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Mass Incarceration Has Become the New Welfare

Article exploring the overlap between social welfare and criminal justice policies and specifically their effects on black, impoverished families.

From The Atlantic article:

America's criminal-justice system has, in its failures, given way to policy that works against a disproportionate number of African Americans.

When Ta-Nehisi Coates says that America’s bloated and enormously expensive dependence on imprisonment has created a “social service program … for a whole class of people,” he hits the nail on the head. Perhaps correctional expenditures—police, courts, jails, prisons, halfway houses, parole offices, and all the rest—are better classified as “welfare” expenditures.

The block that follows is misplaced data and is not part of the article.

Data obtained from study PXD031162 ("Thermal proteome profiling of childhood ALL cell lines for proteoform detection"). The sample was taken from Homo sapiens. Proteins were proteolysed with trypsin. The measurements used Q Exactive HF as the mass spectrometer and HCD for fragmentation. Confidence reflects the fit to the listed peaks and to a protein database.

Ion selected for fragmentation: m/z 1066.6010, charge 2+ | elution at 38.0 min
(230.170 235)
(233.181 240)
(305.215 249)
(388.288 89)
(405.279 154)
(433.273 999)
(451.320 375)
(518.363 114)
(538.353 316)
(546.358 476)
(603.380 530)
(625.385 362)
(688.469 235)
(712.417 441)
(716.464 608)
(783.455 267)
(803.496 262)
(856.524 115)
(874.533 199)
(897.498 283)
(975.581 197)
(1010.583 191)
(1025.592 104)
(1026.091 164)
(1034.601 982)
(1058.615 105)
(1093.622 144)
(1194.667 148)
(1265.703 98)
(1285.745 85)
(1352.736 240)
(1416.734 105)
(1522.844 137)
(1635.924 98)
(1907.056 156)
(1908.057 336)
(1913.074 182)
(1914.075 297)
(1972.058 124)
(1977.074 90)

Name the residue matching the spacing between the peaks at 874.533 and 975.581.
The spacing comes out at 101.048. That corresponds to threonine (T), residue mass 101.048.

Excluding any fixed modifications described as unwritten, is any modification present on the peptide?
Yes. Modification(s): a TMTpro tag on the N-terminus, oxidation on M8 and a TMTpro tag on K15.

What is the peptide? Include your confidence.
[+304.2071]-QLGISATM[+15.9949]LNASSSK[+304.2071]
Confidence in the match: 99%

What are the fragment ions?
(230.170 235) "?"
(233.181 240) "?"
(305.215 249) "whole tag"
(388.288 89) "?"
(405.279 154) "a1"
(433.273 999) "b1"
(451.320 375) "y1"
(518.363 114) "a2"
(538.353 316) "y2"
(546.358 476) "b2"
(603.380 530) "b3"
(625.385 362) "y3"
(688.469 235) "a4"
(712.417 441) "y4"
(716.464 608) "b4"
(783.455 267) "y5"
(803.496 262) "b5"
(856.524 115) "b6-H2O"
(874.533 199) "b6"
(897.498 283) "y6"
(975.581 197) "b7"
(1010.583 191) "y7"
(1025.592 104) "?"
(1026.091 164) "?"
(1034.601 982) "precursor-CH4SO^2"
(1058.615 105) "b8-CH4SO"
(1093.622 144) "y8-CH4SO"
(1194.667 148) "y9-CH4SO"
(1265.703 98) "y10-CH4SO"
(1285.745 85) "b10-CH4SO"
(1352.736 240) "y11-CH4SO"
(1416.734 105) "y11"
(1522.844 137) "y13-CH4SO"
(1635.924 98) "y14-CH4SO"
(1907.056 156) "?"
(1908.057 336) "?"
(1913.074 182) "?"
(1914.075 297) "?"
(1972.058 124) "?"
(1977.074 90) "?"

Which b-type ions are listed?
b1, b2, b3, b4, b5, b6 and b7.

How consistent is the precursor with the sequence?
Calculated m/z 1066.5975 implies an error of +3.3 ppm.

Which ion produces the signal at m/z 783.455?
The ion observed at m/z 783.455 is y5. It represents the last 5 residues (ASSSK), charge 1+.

Mass incarceration is not just (or even mainly) a response to crime, but rather a perverse form of social spending that uses state power to address a host of social problems at the back end, from poverty to drug addiction to misbehavior in school. These are problems that voters, taxpayers, and politicians—especially white voters, taxpayers, and politicians—seem unwilling to address in any other way. And even as this spending exacts a toll on those it targets, it confers economic benefits on others, creating employment in white rural areas, an enormous government-sponsored market in prison supplies, and cheap labor for businesses. This is what the historian Mike Davis once called “carceral keynesianism.” Read more.